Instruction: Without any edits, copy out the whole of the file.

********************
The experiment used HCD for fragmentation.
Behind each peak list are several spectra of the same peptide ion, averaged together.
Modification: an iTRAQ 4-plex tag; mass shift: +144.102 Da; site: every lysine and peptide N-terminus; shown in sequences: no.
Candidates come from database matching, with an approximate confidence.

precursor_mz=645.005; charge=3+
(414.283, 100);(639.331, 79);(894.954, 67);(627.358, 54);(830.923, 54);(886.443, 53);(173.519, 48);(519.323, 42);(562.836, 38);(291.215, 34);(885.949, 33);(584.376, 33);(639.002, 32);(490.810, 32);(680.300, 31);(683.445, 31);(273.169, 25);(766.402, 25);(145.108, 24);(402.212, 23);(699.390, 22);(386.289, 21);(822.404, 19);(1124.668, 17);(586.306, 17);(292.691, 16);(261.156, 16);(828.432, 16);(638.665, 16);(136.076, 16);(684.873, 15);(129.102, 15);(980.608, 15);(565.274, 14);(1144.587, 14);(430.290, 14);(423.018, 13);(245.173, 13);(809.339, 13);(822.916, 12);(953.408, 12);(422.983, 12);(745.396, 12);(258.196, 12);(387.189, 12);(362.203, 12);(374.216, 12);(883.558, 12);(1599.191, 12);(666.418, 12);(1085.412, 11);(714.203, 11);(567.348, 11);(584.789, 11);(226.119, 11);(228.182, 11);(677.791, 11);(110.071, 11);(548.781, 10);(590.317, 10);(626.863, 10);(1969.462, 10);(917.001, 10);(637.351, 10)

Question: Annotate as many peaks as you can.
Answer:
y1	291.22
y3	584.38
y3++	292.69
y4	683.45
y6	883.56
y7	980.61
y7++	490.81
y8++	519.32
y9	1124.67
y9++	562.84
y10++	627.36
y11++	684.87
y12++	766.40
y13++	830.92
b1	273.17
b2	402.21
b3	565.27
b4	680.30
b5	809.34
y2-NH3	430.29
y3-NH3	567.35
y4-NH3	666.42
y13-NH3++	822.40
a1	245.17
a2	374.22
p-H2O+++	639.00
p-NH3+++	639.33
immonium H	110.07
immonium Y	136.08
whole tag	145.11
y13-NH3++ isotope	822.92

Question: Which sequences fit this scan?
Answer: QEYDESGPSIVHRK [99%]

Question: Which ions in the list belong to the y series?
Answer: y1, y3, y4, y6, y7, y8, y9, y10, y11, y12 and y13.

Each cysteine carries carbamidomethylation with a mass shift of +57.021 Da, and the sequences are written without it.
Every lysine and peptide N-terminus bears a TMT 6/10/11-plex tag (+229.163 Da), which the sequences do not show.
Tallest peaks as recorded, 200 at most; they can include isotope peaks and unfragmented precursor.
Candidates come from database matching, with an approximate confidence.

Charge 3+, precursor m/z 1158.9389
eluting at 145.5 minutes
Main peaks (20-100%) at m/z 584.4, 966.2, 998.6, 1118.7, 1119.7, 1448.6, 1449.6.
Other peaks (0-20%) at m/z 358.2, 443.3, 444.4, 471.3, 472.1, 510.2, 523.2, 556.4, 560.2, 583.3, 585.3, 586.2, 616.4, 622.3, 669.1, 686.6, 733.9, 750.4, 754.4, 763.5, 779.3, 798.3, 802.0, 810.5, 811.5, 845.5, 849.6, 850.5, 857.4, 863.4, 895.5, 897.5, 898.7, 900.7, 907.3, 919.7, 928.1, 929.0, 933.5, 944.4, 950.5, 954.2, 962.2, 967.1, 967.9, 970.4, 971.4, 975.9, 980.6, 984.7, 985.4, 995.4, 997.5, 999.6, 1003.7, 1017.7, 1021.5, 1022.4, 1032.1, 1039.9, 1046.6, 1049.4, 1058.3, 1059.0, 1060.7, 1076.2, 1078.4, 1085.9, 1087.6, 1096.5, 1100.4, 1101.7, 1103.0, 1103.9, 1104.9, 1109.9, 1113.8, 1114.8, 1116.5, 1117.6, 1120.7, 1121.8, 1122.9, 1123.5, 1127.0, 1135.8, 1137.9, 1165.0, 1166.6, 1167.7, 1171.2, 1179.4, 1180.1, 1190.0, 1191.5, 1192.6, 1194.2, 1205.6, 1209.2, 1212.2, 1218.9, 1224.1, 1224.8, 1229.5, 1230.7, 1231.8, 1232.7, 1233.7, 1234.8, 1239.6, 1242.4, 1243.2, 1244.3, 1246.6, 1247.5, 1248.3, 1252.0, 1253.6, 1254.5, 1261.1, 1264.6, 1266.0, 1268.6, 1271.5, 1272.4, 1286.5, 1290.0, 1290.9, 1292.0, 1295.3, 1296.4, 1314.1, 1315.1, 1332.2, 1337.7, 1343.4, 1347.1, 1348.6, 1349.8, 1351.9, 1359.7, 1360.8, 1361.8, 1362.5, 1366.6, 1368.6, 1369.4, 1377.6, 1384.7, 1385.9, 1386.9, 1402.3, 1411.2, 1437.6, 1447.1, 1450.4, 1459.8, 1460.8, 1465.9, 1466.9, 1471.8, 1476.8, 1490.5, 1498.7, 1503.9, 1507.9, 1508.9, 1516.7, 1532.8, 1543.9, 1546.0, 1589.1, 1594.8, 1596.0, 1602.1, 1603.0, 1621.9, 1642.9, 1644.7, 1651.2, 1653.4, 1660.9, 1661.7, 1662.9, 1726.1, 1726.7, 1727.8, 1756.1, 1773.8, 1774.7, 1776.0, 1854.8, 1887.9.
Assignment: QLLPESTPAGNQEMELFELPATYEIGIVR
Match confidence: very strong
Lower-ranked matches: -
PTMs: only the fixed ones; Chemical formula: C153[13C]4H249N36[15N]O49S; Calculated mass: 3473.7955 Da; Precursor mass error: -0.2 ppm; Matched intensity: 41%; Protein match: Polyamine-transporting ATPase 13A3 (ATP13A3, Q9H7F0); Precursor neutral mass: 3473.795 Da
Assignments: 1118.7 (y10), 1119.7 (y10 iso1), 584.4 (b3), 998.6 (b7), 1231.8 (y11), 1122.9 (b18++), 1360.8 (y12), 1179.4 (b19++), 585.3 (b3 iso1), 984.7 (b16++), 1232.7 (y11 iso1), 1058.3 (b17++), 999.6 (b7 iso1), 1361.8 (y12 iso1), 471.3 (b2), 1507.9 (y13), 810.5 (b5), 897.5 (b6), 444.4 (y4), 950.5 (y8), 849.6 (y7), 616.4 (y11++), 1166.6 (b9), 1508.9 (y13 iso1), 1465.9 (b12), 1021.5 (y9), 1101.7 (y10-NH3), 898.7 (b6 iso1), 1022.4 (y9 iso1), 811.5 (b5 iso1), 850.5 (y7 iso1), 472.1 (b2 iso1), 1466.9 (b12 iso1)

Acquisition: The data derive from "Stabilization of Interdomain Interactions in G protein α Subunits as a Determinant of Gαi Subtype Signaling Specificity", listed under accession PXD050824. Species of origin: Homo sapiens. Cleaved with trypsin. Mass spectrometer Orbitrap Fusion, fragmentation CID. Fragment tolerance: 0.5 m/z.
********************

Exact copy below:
The experiment used HCD for fragmentation.
Behind each peak list are several spectra of the same peptide ion, averaged together.
Modification: an iTRAQ 4-plex tag; mass shift: +144.102 Da; site: every lysine and peptide N-terminus; shown in sequences: no.
Candidates come from database matching, with an approximate confidence.

precursor_mz=645.005; charge=3+
(414.283, 100);(639.331, 79);(894.954, 67);(627.358, 54);(830.923, 54);(886.443, 53);(173.519, 48);(519.323, 42);(562.836, 38);(291.215, 34);(885.949, 33);(584.376, 33);(639.002, 32);(490.810, 32);(680.300, 31);(683.445, 31);(273.169, 25);(766.402, 25);(145.108, 24);(402.212, 23);(699.390, 22);(386.289, 21);(822.404, 19);(1124.668, 17);(586.306, 17);(292.691, 16);(261.156, 16);(828.432, 16);(638.665, 16);(136.076, 16);(684.873, 15);(129.102, 15);(980.608, 15);(565.274, 14);(1144.587, 14);(430.290, 14);(423.018, 13);(245.173, 13);(809.339, 13);(822.916, 12);(953.408, 12);(422.983, 12);(745.396, 12);(258.196, 12);(387.189, 12);(362.203, 12);(374.216, 12);(883.558, 12);(1599.191, 12);(666.418, 12);(1085.412, 11);(714.203, 11);(567.348, 11);(584.789, 11);(226.119, 11);(228.182, 11);(677.791, 11);(110.071, 11);(548.781, 10);(590.317, 10);(626.863, 10);(1969.462, 10);(917.001, 10);(637.351, 10)

Question: Annotate as many peaks as you can.
Answer:
y1	291.22
y3	584.38
y3++	292.69
y4	683.45
y6	883.56
y7	980.61
y7++	490.81
y8++	519.32
y9	1124.67
y9++	562.84
y10++	627.36
y11++	684.87
y12++	766.40
y13++	830.92
b1	273.17
b2	402.21
b3	565.27
b4	680.30
b5	809.34
y2-NH3	430.29
y3-NH3	567.35
y4-NH3	666.42
y13-NH3++	822.40
a1	245.17
a2	374.22
p-H2O+++	639.00
p-NH3+++	639.33
immonium H	110.07
immonium Y	136.08
whole tag	145.11
y13-NH3++ isotope	822.92

Question: Which sequences fit this scan?
Answer: QEYDESGPSIVHRK [99%]

Question: Which ions in the list belong to the y series?
Answer: y1, y3, y4, y6, y7, y8, y9, y10, y11, y12 and y13.

Each cysteine carries carbamidomethylation with a mass shift of +57.021 Da, and the sequences are written without it.
Every lysine and peptide N-terminus bears a TMT 6/10/11-plex tag (+229.163 Da), which the sequences do not show.
Tallest peaks as recorded, 200 at most; they can include isotope peaks and unfragmented precursor.
Candidates come from database matching, with an approximate confidence.

Charge 3+, precursor m/z 1158.9389
eluting at 145.5 minutes
Main peaks (20-100%) at m/z 584.4, 966.2, 998.6, 1118.7, 1119.7, 1448.6, 1449.6.
Other peaks (0-20%) at m/z 358.2, 443.3, 444.4, 471.3, 472.1, 510.2, 523.2, 556.4, 560.2, 583.3, 585.3, 586.2, 616.4, 622.3, 669.1, 686.6, 733.9, 750.4, 754.4, 763.5, 779.3, 798.3, 802.0, 810.5, 811.5, 845.5, 849.6, 850.5, 857.4, 863.4, 895.5, 897.5, 898.7, 900.7, 907.3, 919.7, 928.1, 929.0, 933.5, 944.4, 950.5, 954.2, 962.2, 967.1, 967.9, 970.4, 971.4, 975.9, 980.6, 984.7, 985.4, 995.4, 997.5, 999.6, 1003.7, 1017.7, 1021.5, 1022.4, 1032.1, 1039.9, 1046.6, 1049.4, 1058.3, 1059.0, 1060.7, 1076.2, 1078.4, 1085.9, 1087.6, 1096.5, 1100.4, 1101.7, 1103.0, 1103.9, 1104.9, 1109.9, 1113.8, 1114.8, 1116.5, 1117.6, 1120.7, 1121.8, 1122.9, 1123.5, 1127.0, 1135.8, 1137.9, 1165.0, 1166.6, 1167.7, 1171.2, 1179.4, 1180.1, 1190.0, 1191.5, 1192.6, 1194.2, 1205.6, 1209.2, 1212.2, 1218.9, 1224.1, 1224.8, 1229.5, 1230.7, 1231.8, 1232.7, 1233.7, 1234.8, 1239.6, 1242.4, 1243.2, 1244.3, 1246.6, 1247.5, 1248.3, 1252.0, 1253.6, 1254.5, 1261.1, 1264.6, 1266.0, 1268.6, 1271.5, 1272.4, 1286.5, 1290.0, 1290.9, 1292.0, 1295.3, 1296.4, 1314.1, 1315.1, 1332.2, 1337.7, 1343.4, 1347.1, 1348.6, 1349.8, 1351.9, 1359.7, 1360.8, 1361.8, 1362.5, 1366.6, 1368.6, 1369.4, 1377.6, 1384.7, 1385.9, 1386.9, 1402.3, 1411.2, 1437.6, 1447.1, 1450.4, 1459.8, 1460.8, 1465.9, 1466.9, 1471.8, 1476.8, 1490.5, 1498.7, 1503.9, 1507.9, 1508.9, 1516.7, 1532.8, 1543.9, 1546.0, 1589.1, 1594.8, 1596.0, 1602.1, 1603.0, 1621.9, 1642.9, 1644.7, 1651.2, 1653.4, 1660.9, 1661.7, 1662.9, 1726.1, 1726.7, 1727.8, 1756.1, 1773.8, 1774.7, 1776.0, 1854.8, 1887.9.
Assignment: QLLPESTPAGNQEMELFELPATYEIGIVR
Match confidence: very strong
Lower-ranked matches: -
PTMs: only the fixed ones; Chemical formula: C153[13C]4H249N36[15N]O49S; Calculated mass: 3473.7955 Da; Precursor mass error: -0.2 ppm; Matched intensity: 41%; Protein match: Polyamine-transporting ATPase 13A3 (ATP13A3, Q9H7F0); Precursor neutral mass: 3473.795 Da
Assignments: 1118.7 (y10), 1119.7 (y10 iso1), 584.4 (b3), 998.6 (b7), 1231.8 (y11), 1122.9 (b18++), 1360.8 (y12), 1179.4 (b19++), 585.3 (b3 iso1), 984.7 (b16++), 1232.7 (y11 iso1), 1058.3 (b17++), 999.6 (b7 iso1), 1361.8 (y12 iso1), 471.3 (b2), 1507.9 (y13), 810.5 (b5), 897.5 (b6), 444.4 (y4), 950.5 (y8), 849.6 (y7), 616.4 (y11++), 1166.6 (b9), 1508.9 (y13 iso1), 1465.9 (b12), 1021.5 (y9), 1101.7 (y10-NH3), 898.7 (b6 iso1), 1022.4 (y9 iso1), 811.5 (b5 iso1), 850.5 (y7 iso1), 472.1 (b2 iso1), 1466.9 (b12 iso1)

Acquisition: The data derive from "Stabilization of Interdomain Interactions in G protein α Subunits as a Determinant of Gαi Subtype Signaling Specificity", listed under accession PXD050824. Species of origin: Homo sapiens. Cleaved with trypsin. Mass spectrometer Orbitrap Fusion, fragmentation CID. Fragment tolerance: 0.5 m/z.